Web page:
Commercial mortgage default rates up, pace slows

* Q3 commercial property bank loan default rate up 0.9 pp

* Bank loan default one of smallest rises in 17 quarters

* Q3 CMBS loan delinquencies up 3 percent

NEW YORK, Nov 29 (Reuters) - U.S. commercial real estate loan delinquencies and default rates continued to march toward new records in the third quarter, but the pace of growth slowed, in yet another sign of a nascent industry recovery.

The default rate on commercial real estate mortgages held by U.S. banks in the third quarter rose by 0.9 percentage point, one of the smallest increases since the downturn began, according to a report released on Monday by Real Capital Analytics.

Commercial real estate mortgage payments that were late by 90 days or more rose to 4.36 percent in the third quarter from 4.27 percent in the prior quarter, according to U.S. Federal Deposit Insurance Corp figures.

The rate approached the historic high of 4.55 percent set in 1992 after 17 consecutive quarterly increases. It was the second-smallest increase in three quarters.

“As property prices and rent measures stabilize in many markets, the increase in strain on bank health related to commercial real estate is also becoming more measured,” said Sam Chandan, Real Capital Analytics global chief economist.

By comparison, the default rate in the second and third quarters of 2006, a boom time in the U.S. commercial real estate industry, was 0.58 percent. (For a graphic on the U.S. commercial mortgage bank-loan default rate: )

The report was the latest evidence of stabilization in the U.S. commercial real estate market. Credit rating agency Standard & Poor’s said on Monday the delinquency rate for loans behind commercial mortgage-backed securities (CMBS) rose 3 percent in the third quarter, down a jump of 14.1 percent in the second and 30.2 percent in the first. A loan is considered delinquent if it is more than 30 days late.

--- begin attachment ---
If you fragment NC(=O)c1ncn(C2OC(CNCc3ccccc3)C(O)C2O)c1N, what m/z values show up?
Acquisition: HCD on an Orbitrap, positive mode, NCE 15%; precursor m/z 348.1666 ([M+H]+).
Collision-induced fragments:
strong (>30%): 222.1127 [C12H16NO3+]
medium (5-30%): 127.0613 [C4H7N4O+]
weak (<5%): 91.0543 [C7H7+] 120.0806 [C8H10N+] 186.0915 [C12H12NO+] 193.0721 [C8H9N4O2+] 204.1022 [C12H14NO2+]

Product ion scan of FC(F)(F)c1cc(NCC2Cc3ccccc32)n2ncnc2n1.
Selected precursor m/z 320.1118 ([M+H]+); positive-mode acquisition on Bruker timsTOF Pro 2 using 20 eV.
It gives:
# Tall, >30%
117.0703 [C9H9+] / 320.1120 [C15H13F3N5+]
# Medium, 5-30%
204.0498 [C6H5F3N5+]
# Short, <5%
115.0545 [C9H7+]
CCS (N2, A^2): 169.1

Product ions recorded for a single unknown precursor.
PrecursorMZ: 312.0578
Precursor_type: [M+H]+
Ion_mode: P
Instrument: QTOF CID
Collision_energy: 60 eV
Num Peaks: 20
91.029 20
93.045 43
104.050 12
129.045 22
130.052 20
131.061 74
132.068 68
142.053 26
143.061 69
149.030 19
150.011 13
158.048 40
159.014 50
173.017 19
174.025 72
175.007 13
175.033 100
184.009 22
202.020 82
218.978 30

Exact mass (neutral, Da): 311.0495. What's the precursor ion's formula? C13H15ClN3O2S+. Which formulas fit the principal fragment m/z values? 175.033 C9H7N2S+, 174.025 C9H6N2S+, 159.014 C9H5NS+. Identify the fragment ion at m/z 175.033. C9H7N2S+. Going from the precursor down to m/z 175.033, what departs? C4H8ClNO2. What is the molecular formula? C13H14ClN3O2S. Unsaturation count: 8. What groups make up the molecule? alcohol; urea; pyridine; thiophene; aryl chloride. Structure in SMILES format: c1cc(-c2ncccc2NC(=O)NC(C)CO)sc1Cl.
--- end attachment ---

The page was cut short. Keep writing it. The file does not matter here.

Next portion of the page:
At the end of the third quarter, $46.8 billion in CMBS loans were delinquent, or 8.32 percent, S&P said.

The National Association of Realtors said that overall vacancy rates across most types of commercial real estate likely have peaked and may show small improvement by year end.

U.S. commercial real estate prices in October rose 30 percent from a low in May last year, according to the Green Street Advisors Commercial Price Index, whose November results will be released at the end of the week.

While delinquency rates for CMBS remain elevated, the rate of growth has slowed considerably from recessionary levels.

The balance of banks’ commercial real estate mortgages in default stood at $46.8 billion at the end of the quarter.

“Banks still face serious challenges in drawing down their default and real estate owned balances and in working towards a normalization of credit in the markets where the bank-lending model is most appropriate,” Chandan said.

The default rates were greatest at the largest institutions -- those with assets of $10 billion or more. But the concentrations in commercial real estate were the lowest at the big banks, which had the capacity to absorb related losses.

At smaller institutions (those with less than $1 billion in assets) default rates are generally lower. The smaller banks have a greater concentration of commercial real estate holdings and the loans are usually for small markets where the recovery in prices is not that strong, or does not exist.

Banks have been drawing down their exposure to commercial real estate, making new loans at a slower pace than those maturing and selling soured loans. Total commercial real estate mortgage balances fell by $8.8 billion in the third quarter and have fallen by $18.5 billion since the start of the year.

For loans on apartment buildings the default rate in the third quarter jumped to 4.67 percent from 4.13 percent after having falling 0.5 percentage point from the first to the second quarter. Multifamily mortgages in default rose to $10.1 billion on a total outstanding balance of $215.8 billion. (Reporting by Ilaina Jonas, editing by Matthew Lewis)